Please forward this water supply and treatment pdf screen to 209. With 189 member countries, staff from more 170 countries, and offices in over 130 locations, the World Bank Group is a unique global partnership: five institutions working for sustainable solutions that reduce poverty and build shared prosperity in developing countries. The World Bank Group works in every major area of development.
We provide a wide array of financial products and technical assistance, and we help countries share and apply innovative knowledge and solutions to the challenges they face. We face big challenges to help the world’s poorest people and ensure that everyone sees benefits from economic growth. Data and research help us understand these challenges and set priorities, share knowledge of what works, and measure progress. HLPW delivered its two-year mandate and released their outcome package including an open letter, an outcome report and a video. Supporting client governments to achieve the water-related SDGs through innovative global knowledge and country-level support. Learn about the Bank’s support to developing countries in achieving universal access to water and sanitation and water security. Water availability and management impacts whether poor girls are educated, whether cities are healthy places to live, and whether growing industries or poor villages can withstand the impacts of floods or droughts.
The World Bank offers loans, grants, and technical assistance to governments to support expanding or improving water infrastructure, improving management practices and ensuring community engagement. The World Bank Group is the largest single investor in water projects globally. The GWSP supports client governments to achieve the water-related SDGs through innovative global knowledge and country-level support. The CIWA assists riparian governments in Sub-Saharan Africa in cooperative water resources management and development. The World Bank Group, All Rights Reserved. Most private water supplies rely on groundwater as the source for wells or springs. If you drink water from your own supply, it is your responsibility to maintain the condition of your well or spring on a regular basis and reduce or eliminate potential sources of pollution.
Private water supplies should always be tested before a home is purchased and whenever a new water supply is being developed. Annual testing for certain contaminants is also recommended. Testing results should guide your decisions on whether you need a water treatment system, and if so, what kind. Laws requiring a well test before a real estate transaction have been passed in several eastern New York communities. A septic system and a well must be separated to prevent dangerous contamination of the well. The septic system must also be properly maintained to prevent contaminants from leaching from the drainfield to the well recharge area. It is important to keep in mind that no individual water treatment device removes every contaminant from drinking water.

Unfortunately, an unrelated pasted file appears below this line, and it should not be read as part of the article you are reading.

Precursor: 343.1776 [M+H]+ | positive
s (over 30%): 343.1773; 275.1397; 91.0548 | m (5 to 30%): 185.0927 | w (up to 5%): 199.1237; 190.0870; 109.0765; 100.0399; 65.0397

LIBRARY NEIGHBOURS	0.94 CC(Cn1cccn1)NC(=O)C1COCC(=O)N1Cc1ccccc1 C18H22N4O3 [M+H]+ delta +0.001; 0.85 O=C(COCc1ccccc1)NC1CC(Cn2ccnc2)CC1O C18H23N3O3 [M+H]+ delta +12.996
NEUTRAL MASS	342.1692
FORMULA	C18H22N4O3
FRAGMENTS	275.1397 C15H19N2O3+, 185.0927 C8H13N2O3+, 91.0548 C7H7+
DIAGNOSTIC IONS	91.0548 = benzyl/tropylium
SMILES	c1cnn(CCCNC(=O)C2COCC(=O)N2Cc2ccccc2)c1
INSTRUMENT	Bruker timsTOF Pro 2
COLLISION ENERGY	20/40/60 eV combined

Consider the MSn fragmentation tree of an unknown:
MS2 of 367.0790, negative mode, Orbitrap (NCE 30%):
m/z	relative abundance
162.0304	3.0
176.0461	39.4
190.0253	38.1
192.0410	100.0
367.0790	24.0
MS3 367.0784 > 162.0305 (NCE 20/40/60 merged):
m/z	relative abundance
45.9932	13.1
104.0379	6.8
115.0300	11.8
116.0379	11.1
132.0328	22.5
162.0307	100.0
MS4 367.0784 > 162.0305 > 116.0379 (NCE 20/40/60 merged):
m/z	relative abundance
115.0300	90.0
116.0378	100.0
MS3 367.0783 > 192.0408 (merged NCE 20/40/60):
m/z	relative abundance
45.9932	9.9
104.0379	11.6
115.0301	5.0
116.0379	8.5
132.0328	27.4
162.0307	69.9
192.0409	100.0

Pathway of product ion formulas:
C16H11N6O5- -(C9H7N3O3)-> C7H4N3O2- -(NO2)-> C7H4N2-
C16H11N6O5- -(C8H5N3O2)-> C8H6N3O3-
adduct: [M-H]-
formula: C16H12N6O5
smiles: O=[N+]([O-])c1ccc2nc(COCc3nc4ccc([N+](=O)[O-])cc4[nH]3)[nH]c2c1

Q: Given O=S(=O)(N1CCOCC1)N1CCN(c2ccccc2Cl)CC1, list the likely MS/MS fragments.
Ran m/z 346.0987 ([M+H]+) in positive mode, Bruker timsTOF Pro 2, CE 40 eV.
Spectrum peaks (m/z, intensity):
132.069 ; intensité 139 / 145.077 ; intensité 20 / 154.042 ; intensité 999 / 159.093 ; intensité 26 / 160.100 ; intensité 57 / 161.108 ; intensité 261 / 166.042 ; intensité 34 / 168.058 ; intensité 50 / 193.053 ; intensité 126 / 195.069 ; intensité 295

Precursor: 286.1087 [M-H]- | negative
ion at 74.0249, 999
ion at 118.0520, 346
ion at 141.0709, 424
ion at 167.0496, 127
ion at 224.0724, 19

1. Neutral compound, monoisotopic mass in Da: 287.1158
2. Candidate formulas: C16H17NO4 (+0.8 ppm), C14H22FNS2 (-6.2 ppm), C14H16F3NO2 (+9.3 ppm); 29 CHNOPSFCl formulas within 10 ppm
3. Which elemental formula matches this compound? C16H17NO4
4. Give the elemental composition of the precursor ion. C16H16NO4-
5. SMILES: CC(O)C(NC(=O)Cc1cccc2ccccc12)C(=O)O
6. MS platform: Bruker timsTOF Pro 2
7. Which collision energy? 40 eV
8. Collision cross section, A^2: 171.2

Depending on the severity of contamination, it may be necessary to replace your source of drinking water by developing an alternative water supply or purchasing bottled water. Please note there is overlap among sections, for example, many articles discuss the different types of wells or how to protect wells by preventing groundwater pollution. Protection of Wells, Groundwater, and Watersheds Information on protecting your well from contamination, and some general information on larger-scale watershed and aquifer protection. Information on natural gas well drilling as it relates to surface and groundwater. Also see the section below on closing an unused well. Well and Plumbing Components Also see the NYS regulations above. Wells and Emergencies – Floods, Fire, Power Failure, etc.
Public Water Supply from Municipalities and Small Businesses Also links to the NYS Dept. If you get water from a municipal water treatment plant, or a smaller water provider such as an apartment complex, you should receive an annual Consumer Confidence Report from the water provider. Homeowners and some renters on public water will also receive a water bill from the utility. If you are still unsure, go to the section on public water supplies below and search the EPA, NYSDOH, and AWWA directories for local water suppliers.
You can contact them to find out whether they provide your drinking water. How can I find my well? Sometimes there is a visible well cap in the yard. This is the above-ground access and protective cover over your well. It should extend at least six inches above the ground to keep contaminants out. Our factsheet on wells and other publications linked below have diagrams of several types of wells. Photos of oil and natural gas wells are provided on the NYS DEC website.